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Probabilities of Jackpot in Video Poker
Author: Elizabeth Tudor

Well, Jack and me are still working our way through these bottles. Not so many of them left now, but weíre not worried ó the wannabe supplier got the nod so weíll get more of his good stuff. As youíll realize, Iím not an outdoor kinda guy ícept when I tear myself away from the casinos in my yacht and go where the wind wants to go for a week or so. Even then, my satellite system gets me into the online casinos so, when the real and video poker itch gets too much, I can scratch for a while. Even though Iíve never played the game, Iím thinking these articles of mine are a little like a golf course. And this piece about video poker is one of these tricky little par threes that some of youíll ace with no problems, and others will find a little more trying than usual. Iíve been talking about the size of the bankroll youíd need if you were serious about turning your video poker itch into a professional paying game.

Now, weíre gonna keep on thinking about streaks of bad luck in video poker where you never hit a jackpot. Talking probabilities, one way of describing these streaks is using volatility. My daddy usta say volatility means unconditional variance. He was into all these fancy way of saying things. What he meant was that you keep a record of everything that is relevant over time. So, in video poker, we note every flop, what we hold, what we draw and the result. Every observation is given equal weight to produce the standard deviation of the return we expect over a defined period time, e.g. an annualised calculation. This doesnít work badly for video poker over time, but if you suddenly wanna calculate current volatility, just looking at the most recently observed data, youíre imposing conditions on or weighting the variances. So all your trend analysis gets more like guesswork.

A different and perhaps a better way of thinking about this is to define the range of the values from the largest to the smallest. Now when my daddy was schooling me in math, he usta express upper and lower bounds for the volatility as functions of the range r and sample size n. But weíre not talking about some life assurance or stock market risk assessment system where values are going to move in a more predictable narrow-range pattern. Because the video poker machines are driven by a Random Number Generator and thereís independence between each draw, it ainít never easy to get reliable results outa volatility calculations. But you see people complaining about volatility when they start on about multihand video poker machines. I reckon this is not so much to do with volatility, itís more to do with the volume of play. Letís have you sit down at an old-style video poker machine with only one line. Now this is a machine you can play faster. When I was younger, I could hit 600 hands an hour.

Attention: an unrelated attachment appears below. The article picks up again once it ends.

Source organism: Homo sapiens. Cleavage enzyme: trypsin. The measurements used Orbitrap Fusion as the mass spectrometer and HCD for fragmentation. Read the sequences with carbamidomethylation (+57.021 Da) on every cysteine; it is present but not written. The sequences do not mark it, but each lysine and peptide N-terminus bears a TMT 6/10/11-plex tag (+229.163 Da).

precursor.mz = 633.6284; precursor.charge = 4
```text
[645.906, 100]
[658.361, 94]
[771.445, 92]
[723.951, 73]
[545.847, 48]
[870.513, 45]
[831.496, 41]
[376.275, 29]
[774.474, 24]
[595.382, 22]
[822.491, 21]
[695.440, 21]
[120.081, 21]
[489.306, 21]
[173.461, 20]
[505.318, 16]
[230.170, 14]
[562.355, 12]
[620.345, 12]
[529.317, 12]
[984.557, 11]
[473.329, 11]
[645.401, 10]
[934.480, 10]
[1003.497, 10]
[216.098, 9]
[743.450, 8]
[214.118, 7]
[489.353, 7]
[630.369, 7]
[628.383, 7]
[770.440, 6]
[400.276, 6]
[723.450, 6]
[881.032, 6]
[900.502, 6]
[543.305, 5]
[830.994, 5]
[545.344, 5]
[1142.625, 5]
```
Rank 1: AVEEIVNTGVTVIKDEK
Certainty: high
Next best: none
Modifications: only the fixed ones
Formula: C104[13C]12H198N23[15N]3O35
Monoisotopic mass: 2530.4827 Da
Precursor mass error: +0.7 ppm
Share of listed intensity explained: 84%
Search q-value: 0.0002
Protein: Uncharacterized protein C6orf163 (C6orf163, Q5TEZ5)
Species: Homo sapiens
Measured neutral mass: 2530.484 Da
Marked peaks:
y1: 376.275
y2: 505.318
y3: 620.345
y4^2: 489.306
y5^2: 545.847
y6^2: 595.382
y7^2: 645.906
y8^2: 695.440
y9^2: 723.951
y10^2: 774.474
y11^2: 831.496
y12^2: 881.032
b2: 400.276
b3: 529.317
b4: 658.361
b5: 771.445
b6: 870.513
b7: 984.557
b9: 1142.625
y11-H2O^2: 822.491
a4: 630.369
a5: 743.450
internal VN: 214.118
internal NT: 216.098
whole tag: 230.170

Some folks say they can hit up to 800 hands an hour and catch a fish this big. But letís give you a fair speed of 500 hands per hour on a 9-6 Jacks or Better machine for two hours. The standard deviation for 1,000 hands playing one line is sqrt(number of hands * variance), i.e. sqrt(1000*19.510) = 140 bets (rounded up). Now letís put you on a machine that plays four lines. You beginnersíre gonna find these video poker machines slower to play, so letís say you hit 300 hands per hour for two hours. Youíre now playing sqrt(4 * the number of hands * (variance + three linked lines * the covariance)), i.e. sqrt(4*600*(19.510 + 3*1.966)) = sqrt 60,979 = 247 bets (rounded up). So we wanna make a rough approximation of the swings when playing four lines ó and thatís about 76% higher than playing the same coins on a single line. So ya gotta risk more capital to work through to the other side of a cold streak. Ya gotta remember that the distribution of results is non-normal for the number of hands you play in a session. There ainít no way you can use the normal distribution estimate of plus or minus two standard deviations to give 95% confidence of the results. The better way to estimate confidence is within (1 - 1/(# standard deviation)^2), i.e. you expect to be within plus or minus two standard deviations 75% of the time, and within plus or minus 3 standard deviations 88.9%. This has all kinda strained my brain. Donít usually do much calculating these days so a lot more alcoholís gonna flow to make me feel better about it all. Thatís me done for the day.

Catch ya íround.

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